With its ability to improve performance, the Arc HPLC System is designed to address these key issues. The Arc HPLC System is designed to run both existing HPLC methods and improved methods on smaller particle-sized HPLC columns, such as 3.5 µm. Hong describes how the Arc HPLC System “gives highly reproducible and precise injections, so you can be more confident that you’ll meet your relative standard deviation (RSD) specifications, without having to re-run your samples,” thus eliminating the need to constantly optimize peak integration parameters and reducing the time spent investigating abnormal results. 

Waters Arc HPLC System

The new Waters Arc HPLC System is specially designed to meet common chromatographic challenges by offering researchers a seamless upgrade to legacy quaternary and binary systems, featuring comparable separation quality and retention times. Upgrading to a modern system like the Arc promises to improve existing methods by providing more flexibility and boosting efficiency, with higher injection precision and backpressure limits.

In addition, improvements in HPLC instrument performance and robustness can also contribute to the overall improvement of data quality and integrity. The webinar sheds light on the importance of meeting system suitability criteria for routine methods, such as USP monographs. Not only that, the Arc HPLC also implements increased backpressure tolerance to give users the flexibility to use high flow rates with smaller particle columns, reducing run time, costs, mobile phase consumption, and most importantly, achieving greater peak resolution and sensitivity. Modern instruments such as the Arc HPLC system are also designed to provide reproducibility for HPLC shallow gradients, as typically used in many regulated (USP) methods.

Insights from the audience:

  • 69% of respondents cited modernizing and maximizing efficiency as their primary driver for replacing LC assets for routine analysis; 31% cited minimizing risk.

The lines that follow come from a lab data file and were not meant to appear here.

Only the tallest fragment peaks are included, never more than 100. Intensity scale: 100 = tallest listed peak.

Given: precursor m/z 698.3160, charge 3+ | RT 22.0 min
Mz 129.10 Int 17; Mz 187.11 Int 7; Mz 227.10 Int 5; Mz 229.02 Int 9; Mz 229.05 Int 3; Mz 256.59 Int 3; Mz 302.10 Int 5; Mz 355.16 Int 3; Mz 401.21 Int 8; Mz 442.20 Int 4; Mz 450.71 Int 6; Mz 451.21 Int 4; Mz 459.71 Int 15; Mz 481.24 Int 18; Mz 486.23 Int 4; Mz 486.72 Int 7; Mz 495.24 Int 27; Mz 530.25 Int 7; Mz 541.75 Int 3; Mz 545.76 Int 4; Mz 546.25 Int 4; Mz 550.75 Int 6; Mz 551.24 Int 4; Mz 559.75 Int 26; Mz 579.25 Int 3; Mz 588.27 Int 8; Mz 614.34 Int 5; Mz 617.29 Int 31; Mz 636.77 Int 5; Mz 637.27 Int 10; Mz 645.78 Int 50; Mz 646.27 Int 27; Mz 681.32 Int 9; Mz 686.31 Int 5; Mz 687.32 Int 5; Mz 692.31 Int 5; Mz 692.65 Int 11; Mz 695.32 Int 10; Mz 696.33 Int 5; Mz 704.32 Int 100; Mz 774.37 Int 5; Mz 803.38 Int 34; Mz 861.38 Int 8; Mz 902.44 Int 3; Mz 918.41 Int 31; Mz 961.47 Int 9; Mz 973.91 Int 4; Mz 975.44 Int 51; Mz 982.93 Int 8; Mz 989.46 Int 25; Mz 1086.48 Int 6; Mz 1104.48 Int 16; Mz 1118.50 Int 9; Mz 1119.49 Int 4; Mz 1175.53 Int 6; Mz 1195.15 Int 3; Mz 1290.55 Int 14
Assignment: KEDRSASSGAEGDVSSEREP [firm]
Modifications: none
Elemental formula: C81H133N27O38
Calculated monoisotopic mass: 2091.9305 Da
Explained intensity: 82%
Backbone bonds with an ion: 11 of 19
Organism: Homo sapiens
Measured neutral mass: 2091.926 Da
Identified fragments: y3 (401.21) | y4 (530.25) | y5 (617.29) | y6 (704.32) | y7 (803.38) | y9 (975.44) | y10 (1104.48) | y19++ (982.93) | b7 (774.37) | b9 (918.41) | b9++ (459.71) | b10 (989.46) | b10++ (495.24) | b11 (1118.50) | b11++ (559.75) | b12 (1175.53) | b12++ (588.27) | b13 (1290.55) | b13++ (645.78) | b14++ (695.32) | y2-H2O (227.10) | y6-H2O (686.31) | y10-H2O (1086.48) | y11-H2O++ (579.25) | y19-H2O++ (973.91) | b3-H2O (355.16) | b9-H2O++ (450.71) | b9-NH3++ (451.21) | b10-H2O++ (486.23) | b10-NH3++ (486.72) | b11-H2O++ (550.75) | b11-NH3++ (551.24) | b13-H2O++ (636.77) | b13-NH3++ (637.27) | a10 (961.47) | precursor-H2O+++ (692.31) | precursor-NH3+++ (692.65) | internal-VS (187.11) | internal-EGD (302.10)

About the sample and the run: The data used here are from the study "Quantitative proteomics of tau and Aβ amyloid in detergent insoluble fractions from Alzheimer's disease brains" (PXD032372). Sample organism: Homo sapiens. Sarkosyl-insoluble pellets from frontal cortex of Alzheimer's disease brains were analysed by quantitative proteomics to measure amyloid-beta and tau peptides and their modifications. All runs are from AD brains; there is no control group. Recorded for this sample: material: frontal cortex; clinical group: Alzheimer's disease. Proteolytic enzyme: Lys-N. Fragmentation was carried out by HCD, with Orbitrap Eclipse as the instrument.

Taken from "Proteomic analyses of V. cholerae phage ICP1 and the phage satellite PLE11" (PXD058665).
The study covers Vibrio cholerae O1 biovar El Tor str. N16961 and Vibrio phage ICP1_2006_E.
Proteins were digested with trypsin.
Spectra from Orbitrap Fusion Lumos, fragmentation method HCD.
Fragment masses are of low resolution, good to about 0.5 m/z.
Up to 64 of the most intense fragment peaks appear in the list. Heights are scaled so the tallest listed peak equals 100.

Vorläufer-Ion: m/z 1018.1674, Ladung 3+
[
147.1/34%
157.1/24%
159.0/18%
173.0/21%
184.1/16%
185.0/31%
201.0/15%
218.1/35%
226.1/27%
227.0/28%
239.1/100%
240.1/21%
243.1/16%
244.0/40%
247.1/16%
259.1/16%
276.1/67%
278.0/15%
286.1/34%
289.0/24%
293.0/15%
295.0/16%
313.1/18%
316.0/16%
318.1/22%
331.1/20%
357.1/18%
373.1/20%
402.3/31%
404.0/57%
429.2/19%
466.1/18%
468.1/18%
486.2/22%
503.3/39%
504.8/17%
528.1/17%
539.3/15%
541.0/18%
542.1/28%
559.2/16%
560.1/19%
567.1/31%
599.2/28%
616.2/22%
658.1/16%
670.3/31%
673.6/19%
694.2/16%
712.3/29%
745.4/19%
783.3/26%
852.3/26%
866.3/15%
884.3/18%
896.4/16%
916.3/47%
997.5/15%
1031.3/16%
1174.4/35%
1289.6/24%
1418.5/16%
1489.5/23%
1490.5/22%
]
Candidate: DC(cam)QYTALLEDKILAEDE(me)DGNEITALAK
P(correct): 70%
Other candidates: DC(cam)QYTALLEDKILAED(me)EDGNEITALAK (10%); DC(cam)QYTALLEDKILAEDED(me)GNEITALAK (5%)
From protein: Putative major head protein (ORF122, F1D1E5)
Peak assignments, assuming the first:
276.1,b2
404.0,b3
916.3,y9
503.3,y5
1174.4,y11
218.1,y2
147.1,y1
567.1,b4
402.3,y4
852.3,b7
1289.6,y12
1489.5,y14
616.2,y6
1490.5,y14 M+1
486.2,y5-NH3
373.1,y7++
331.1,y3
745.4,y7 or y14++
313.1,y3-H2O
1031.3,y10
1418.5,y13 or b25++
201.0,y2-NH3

• Reliability, robustness, easy transfer of existing methods, and easy operation and maintenance were noted as the top three criteria when choosing or replacing LC assets for routine analysis.
  • Respondents were most likely to replace their HPLC system if they could not achieve system suitability or if the vendor support had been discontinued, indicating that while many labs strive for better performance and have the desire to leverage new technology, a significant segment may struggle to secure resources to routinely update their fleet of lab instruments and obsolescence may be their major driver to replace equipment.

“Finding ways to easily improve your methods and ensure ‘right-first-time’ analysis gives you greater confidence in your data and confidence that regulators trust the results you are presenting or submitting,” states Longden. “Leveraging Waters as a trusted partner helps ensure success in all areas of routine analysis.”

Want to learn more?

Join us on Wednesday, October 7, for an expert panel discussion on how new guidelines and modern chromatographic solutions converge to ensure data quality in the pharmaceutical laboratory. Register for this free SelectScience webinar to hear the latest insights from Heather Longden, Dr. Phil Borman (GSK), Dr. Horacio Pappa (United States Pharmacopeia - USP), and James Pound (Medicines and Healthcare products Regulatory Agency - MHRA).

Plus, find more expert resources for your HPLC analysis below: